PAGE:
Today is One Health Day, an international campaign that brings attention to the need for a One Health trans-disciplinary approach towards solving critical global health challenges.
Our encroachment into wild and natural spaces is an issue that grows with every passing second.
Wildlife is an entangled part of human existence, and the threat of infectious wildlife diseases is one that has to be addressed now rather than later.
The COVID-19 pandemic serves as a stark reminder of the potential consequences of inaction.
With that in mind, what are the potential solutions to these issues?
As part of One Health Day, FAO and the EcoHealth Alliance have published a study which suggests that the integration of the natural resource sector into efforts to mitigate the risk of emerging infectious diseases is essential.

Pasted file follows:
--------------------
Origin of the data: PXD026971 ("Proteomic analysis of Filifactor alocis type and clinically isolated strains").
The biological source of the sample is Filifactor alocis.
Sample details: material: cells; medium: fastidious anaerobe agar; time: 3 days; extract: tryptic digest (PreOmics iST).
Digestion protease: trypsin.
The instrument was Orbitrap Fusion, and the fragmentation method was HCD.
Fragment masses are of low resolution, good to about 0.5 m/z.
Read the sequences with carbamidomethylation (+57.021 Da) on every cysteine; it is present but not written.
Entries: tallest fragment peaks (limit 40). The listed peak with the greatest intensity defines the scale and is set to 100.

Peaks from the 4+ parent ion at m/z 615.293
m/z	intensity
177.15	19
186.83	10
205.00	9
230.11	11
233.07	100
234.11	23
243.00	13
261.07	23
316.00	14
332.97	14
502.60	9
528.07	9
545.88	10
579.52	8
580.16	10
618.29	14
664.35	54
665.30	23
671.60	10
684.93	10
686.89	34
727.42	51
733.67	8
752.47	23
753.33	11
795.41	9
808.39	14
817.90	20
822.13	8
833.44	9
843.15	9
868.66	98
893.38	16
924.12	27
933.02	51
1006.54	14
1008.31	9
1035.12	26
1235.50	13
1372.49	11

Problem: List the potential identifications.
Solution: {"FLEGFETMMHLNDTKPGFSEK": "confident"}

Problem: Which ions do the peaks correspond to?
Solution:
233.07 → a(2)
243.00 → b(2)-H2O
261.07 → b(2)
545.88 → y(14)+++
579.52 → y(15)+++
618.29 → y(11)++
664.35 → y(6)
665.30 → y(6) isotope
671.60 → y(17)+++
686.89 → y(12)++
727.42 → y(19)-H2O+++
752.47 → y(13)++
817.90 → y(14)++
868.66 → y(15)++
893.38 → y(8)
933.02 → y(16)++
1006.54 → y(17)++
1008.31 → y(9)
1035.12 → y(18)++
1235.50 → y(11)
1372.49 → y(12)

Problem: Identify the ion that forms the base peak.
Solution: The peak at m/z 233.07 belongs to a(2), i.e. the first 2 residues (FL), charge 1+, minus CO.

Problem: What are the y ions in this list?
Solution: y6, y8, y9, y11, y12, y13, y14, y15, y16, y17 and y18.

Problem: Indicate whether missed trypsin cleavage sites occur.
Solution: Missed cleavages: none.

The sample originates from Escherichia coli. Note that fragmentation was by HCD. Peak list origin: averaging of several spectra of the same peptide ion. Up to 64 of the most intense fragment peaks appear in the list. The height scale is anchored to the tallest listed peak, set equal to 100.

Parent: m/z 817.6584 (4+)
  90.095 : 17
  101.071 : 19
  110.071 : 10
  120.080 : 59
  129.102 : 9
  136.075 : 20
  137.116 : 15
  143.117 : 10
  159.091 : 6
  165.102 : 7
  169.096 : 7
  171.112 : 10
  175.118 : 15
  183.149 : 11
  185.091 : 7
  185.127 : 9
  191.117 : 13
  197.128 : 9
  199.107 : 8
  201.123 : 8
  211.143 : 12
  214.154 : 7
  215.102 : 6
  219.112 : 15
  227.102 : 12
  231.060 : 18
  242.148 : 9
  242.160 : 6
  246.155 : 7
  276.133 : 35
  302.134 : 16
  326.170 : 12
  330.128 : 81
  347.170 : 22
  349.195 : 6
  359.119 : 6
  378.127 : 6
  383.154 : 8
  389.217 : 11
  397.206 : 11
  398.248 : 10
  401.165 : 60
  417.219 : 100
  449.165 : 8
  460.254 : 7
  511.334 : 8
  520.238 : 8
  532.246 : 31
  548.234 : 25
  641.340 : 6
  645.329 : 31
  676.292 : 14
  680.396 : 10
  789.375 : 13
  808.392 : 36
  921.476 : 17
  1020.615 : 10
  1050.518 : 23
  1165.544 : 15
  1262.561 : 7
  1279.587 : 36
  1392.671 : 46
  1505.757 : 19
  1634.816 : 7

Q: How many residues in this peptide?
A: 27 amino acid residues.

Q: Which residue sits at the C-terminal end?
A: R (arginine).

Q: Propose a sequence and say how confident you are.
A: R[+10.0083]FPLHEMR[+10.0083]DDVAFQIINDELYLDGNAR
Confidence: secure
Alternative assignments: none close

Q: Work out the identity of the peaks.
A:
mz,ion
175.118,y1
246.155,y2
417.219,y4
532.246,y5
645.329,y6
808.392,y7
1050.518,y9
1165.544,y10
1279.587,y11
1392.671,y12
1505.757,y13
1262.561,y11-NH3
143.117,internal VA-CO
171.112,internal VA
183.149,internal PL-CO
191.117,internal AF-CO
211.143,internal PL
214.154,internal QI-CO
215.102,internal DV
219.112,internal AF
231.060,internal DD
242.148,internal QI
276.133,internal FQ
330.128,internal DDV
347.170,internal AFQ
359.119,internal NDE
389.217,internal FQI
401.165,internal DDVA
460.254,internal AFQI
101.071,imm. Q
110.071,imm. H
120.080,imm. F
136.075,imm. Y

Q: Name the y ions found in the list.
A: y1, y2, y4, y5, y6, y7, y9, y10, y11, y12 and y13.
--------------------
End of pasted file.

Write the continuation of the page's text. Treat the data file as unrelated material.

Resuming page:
The Flying Vets projects is one real world example of this idea in practice.
The Flying Vets is an initiative of the CIC and the World Organization for Animal Health (WOAH), which looks to strengthen Mongolia’s ability to implement a One Health approach in dealing with wildlife diseases, including zoonoses.
By bringing together stakeholders from the environment, human health and veterinary sectors, we can work on solutions to critical issues such as wildlife disease surveillance in a more effective and timely manner.
Supporting The Flying Vets – and other projects that bridge the gap between different disciplines to solve global health issues – will be essential if we are to build towards a sustainable future.
For more information on The Flying Vets, visit our dedicated webpage on the project.